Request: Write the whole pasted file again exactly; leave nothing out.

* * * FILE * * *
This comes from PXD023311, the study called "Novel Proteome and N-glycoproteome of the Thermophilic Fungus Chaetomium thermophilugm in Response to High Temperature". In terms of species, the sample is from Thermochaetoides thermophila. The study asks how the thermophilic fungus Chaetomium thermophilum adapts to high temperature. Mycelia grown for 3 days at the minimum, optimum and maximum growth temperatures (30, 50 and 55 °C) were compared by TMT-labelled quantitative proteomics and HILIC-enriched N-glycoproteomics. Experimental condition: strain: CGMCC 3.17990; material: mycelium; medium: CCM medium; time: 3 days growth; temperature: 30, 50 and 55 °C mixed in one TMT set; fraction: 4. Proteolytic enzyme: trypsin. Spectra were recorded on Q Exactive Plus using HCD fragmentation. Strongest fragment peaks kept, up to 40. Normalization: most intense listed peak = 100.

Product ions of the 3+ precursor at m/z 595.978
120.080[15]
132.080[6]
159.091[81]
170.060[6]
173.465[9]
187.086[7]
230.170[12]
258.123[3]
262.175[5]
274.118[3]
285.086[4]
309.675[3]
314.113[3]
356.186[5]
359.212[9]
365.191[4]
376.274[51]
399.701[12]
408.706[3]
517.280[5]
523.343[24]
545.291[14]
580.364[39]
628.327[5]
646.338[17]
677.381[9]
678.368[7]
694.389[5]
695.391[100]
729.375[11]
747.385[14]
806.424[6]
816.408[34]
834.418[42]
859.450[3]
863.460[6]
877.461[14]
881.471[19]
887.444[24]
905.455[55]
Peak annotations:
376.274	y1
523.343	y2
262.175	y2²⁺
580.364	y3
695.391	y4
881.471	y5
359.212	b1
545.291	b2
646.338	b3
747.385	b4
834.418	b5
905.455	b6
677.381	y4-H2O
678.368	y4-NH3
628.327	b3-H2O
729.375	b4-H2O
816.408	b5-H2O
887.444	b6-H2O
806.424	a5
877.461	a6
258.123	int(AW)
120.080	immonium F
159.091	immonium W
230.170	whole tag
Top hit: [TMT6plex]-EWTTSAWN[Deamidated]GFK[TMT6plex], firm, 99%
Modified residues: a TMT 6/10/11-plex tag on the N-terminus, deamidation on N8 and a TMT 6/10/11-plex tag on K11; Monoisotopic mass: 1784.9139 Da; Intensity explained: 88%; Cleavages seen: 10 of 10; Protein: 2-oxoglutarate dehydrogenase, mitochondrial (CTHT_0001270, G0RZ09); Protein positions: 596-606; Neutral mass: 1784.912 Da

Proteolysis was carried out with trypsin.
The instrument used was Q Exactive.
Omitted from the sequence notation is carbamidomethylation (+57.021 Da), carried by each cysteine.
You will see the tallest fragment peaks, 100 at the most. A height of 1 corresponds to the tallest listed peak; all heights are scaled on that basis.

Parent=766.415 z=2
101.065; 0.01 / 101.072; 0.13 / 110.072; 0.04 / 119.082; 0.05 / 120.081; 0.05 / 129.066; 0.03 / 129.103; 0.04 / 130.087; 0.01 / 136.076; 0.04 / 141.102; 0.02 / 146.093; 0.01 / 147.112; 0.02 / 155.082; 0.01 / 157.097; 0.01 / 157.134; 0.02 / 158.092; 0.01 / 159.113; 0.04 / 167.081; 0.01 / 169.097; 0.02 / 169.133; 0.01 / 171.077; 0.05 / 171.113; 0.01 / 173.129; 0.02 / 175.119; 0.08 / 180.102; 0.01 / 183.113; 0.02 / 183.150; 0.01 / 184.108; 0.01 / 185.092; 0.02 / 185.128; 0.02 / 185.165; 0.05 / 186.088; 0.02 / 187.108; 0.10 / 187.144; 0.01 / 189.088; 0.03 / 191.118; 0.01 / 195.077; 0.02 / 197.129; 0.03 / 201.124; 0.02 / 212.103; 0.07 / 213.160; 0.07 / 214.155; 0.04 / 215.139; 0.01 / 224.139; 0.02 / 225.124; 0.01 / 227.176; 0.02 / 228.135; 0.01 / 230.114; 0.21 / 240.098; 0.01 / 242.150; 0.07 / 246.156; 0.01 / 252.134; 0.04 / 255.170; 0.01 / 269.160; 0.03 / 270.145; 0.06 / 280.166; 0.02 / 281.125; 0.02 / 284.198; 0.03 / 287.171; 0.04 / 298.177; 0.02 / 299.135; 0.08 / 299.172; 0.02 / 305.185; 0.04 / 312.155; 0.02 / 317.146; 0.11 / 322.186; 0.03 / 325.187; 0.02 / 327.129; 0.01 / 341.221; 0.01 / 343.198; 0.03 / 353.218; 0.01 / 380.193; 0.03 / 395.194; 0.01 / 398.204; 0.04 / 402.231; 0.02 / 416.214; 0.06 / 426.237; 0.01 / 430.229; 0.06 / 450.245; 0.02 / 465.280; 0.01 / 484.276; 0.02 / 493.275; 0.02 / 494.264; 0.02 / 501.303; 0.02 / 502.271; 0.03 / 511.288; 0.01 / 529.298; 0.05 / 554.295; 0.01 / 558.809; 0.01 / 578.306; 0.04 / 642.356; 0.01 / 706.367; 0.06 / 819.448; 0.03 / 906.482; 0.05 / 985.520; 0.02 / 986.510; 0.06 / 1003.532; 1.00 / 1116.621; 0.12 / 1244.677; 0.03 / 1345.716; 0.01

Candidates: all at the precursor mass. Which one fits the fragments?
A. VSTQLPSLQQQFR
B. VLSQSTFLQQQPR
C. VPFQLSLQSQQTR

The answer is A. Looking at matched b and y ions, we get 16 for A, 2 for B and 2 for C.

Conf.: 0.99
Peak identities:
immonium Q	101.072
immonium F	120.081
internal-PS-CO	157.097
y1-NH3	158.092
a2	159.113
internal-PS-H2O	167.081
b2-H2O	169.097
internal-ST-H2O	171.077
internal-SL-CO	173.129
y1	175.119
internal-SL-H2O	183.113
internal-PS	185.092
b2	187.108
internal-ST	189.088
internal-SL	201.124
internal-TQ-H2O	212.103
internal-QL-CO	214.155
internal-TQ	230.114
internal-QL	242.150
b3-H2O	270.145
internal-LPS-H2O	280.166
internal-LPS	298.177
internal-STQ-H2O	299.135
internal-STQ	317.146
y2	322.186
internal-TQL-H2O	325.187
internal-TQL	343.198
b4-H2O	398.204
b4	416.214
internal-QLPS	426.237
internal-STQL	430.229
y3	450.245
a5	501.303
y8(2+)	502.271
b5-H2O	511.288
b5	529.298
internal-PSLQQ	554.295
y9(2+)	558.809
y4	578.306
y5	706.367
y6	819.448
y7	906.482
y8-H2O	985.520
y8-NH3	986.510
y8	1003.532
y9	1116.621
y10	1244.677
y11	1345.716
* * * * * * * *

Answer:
This comes from PXD023311, the study called "Novel Proteome and N-glycoproteome of the Thermophilic Fungus Chaetomium thermophilugm in Response to High Temperature". In terms of species, the sample is from Thermochaetoides thermophila. The study asks how the thermophilic fungus Chaetomium thermophilum adapts to high temperature. Mycelia grown for 3 days at the minimum, optimum and maximum growth temperatures (30, 50 and 55 °C) were compared by TMT-labelled quantitative proteomics and HILIC-enriched N-glycoproteomics. Experimental condition: strain: CGMCC 3.17990; material: mycelium; medium: CCM medium; time: 3 days growth; temperature: 30, 50 and 55 °C mixed in one TMT set; fraction: 4. Proteolytic enzyme: trypsin. Spectra were recorded on Q Exactive Plus using HCD fragmentation. Strongest fragment peaks kept, up to 40. Normalization: most intense listed peak = 100.

Product ions of the 3+ precursor at m/z 595.978
120.080[15]
132.080[6]
159.091[81]
170.060[6]
173.465[9]
187.086[7]
230.170[12]
258.123[3]
262.175[5]
274.118[3]
285.086[4]
309.675[3]
314.113[3]
356.186[5]
359.212[9]
365.191[4]
376.274[51]
399.701[12]
408.706[3]
517.280[5]
523.343[24]
545.291[14]
580.364[39]
628.327[5]
646.338[17]
677.381[9]
678.368[7]
694.389[5]
695.391[100]
729.375[11]
747.385[14]
806.424[6]
816.408[34]
834.418[42]
859.450[3]
863.460[6]
877.461[14]
881.471[19]
887.444[24]
905.455[55]
Peak annotations:
376.274	y1
523.343	y2
262.175	y2²⁺
580.364	y3
695.391	y4
881.471	y5
359.212	b1
545.291	b2
646.338	b3
747.385	b4
834.418	b5
905.455	b6
677.381	y4-H2O
678.368	y4-NH3
628.327	b3-H2O
729.375	b4-H2O
816.408	b5-H2O
887.444	b6-H2O
806.424	a5
877.461	a6
258.123	int(AW)
120.080	immonium F
159.091	immonium W
230.170	whole tag
Top hit: [TMT6plex]-EWTTSAWN[Deamidated]GFK[TMT6plex], firm, 99%
Modified residues: a TMT 6/10/11-plex tag on the N-terminus, deamidation on N8 and a TMT 6/10/11-plex tag on K11; Monoisotopic mass: 1784.9139 Da; Intensity explained: 88%; Cleavages seen: 10 of 10; Protein: 2-oxoglutarate dehydrogenase, mitochondrial (CTHT_0001270, G0RZ09); Protein positions: 596-606; Neutral mass: 1784.912 Da

Proteolysis was carried out with trypsin.
The instrument used was Q Exactive.
Omitted from the sequence notation is carbamidomethylation (+57.021 Da), carried by each cysteine.
You will see the tallest fragment peaks, 100 at the most. A height of 1 corresponds to the tallest listed peak; all heights are scaled on that basis.

Parent=766.415 z=2
101.065; 0.01 / 101.072; 0.13 / 110.072; 0.04 / 119.082; 0.05 / 120.081; 0.05 / 129.066; 0.03 / 129.103; 0.04 / 130.087; 0.01 / 136.076; 0.04 / 141.102; 0.02 / 146.093; 0.01 / 147.112; 0.02 / 155.082; 0.01 / 157.097; 0.01 / 157.134; 0.02 / 158.092; 0.01 / 159.113; 0.04 / 167.081; 0.01 / 169.097; 0.02 / 169.133; 0.01 / 171.077; 0.05 / 171.113; 0.01 / 173.129; 0.02 / 175.119; 0.08 / 180.102; 0.01 / 183.113; 0.02 / 183.150; 0.01 / 184.108; 0.01 / 185.092; 0.02 / 185.128; 0.02 / 185.165; 0.05 / 186.088; 0.02 / 187.108; 0.10 / 187.144; 0.01 / 189.088; 0.03 / 191.118; 0.01 / 195.077; 0.02 / 197.129; 0.03 / 201.124; 0.02 / 212.103; 0.07 / 213.160; 0.07 / 214.155; 0.04 / 215.139; 0.01 / 224.139; 0.02 / 225.124; 0.01 / 227.176; 0.02 / 228.135; 0.01 / 230.114; 0.21 / 240.098; 0.01 / 242.150; 0.07 / 246.156; 0.01 / 252.134; 0.04 / 255.170; 0.01 / 269.160; 0.03 / 270.145; 0.06 / 280.166; 0.02 / 281.125; 0.02 / 284.198; 0.03 / 287.171; 0.04 / 298.177; 0.02 / 299.135; 0.08 / 299.172; 0.02 / 305.185; 0.04 / 312.155; 0.02 / 317.146; 0.11 / 322.186; 0.03 / 325.187; 0.02 / 327.129; 0.01 / 341.221; 0.01 / 343.198; 0.03 / 353.218; 0.01 / 380.193; 0.03 / 395.194; 0.01 / 398.204; 0.04 / 402.231; 0.02 / 416.214; 0.06 / 426.237; 0.01 / 430.229; 0.06 / 450.245; 0.02 / 465.280; 0.01 / 484.276; 0.02 / 493.275; 0.02 / 494.264; 0.02 / 501.303; 0.02 / 502.271; 0.03 / 511.288; 0.01 / 529.298; 0.05 / 554.295; 0.01 / 558.809; 0.01 / 578.306; 0.04 / 642.356; 0.01 / 706.367; 0.06 / 819.448; 0.03 / 906.482; 0.05 / 985.520; 0.02 / 986.510; 0.06 / 1003.532; 1.00 / 1116.621; 0.12 / 1244.677; 0.03 / 1345.716; 0.01

Candidates: all at the precursor mass. Which one fits the fragments?
A. VSTQLPSLQQQFR
B. VLSQSTFLQQQPR
C. VPFQLSLQSQQTR

The answer is A. Looking at matched b and y ions, we get 16 for A, 2 for B and 2 for C.

Conf.: 0.99
Peak identities:
immonium Q	101.072
immonium F	120.081
internal-PS-CO	157.097
y1-NH3	158.092
a2	159.113
internal-PS-H2O	167.081
b2-H2O	169.097
internal-ST-H2O	171.077
internal-SL-CO	173.129
y1	175.119
internal-SL-H2O	183.113
internal-PS	185.092
b2	187.108
internal-ST	189.088
internal-SL	201.124
internal-TQ-H2O	212.103
internal-QL-CO	214.155
internal-TQ	230.114
internal-QL	242.150
b3-H2O	270.145
internal-LPS-H2O	280.166
internal-LPS	298.177
internal-STQ-H2O	299.135
internal-STQ	317.146
y2	322.186
internal-TQL-H2O	325.187
internal-TQL	343.198
b4-H2O	398.204
b4	416.214
internal-QLPS	426.237
internal-STQL	430.229
y3	450.245
a5	501.303
y8(2+)	502.271
b5-H2O	511.288
b5	529.298
internal-PSLQQ	554.295
y9(2+)	558.809
y4	578.306
y5	706.367
y6	819.448
y7	906.482
y8-H2O	985.520
y8-NH3	986.510
y8	1003.532
y9	1116.621
y10	1244.677
y11	1345.716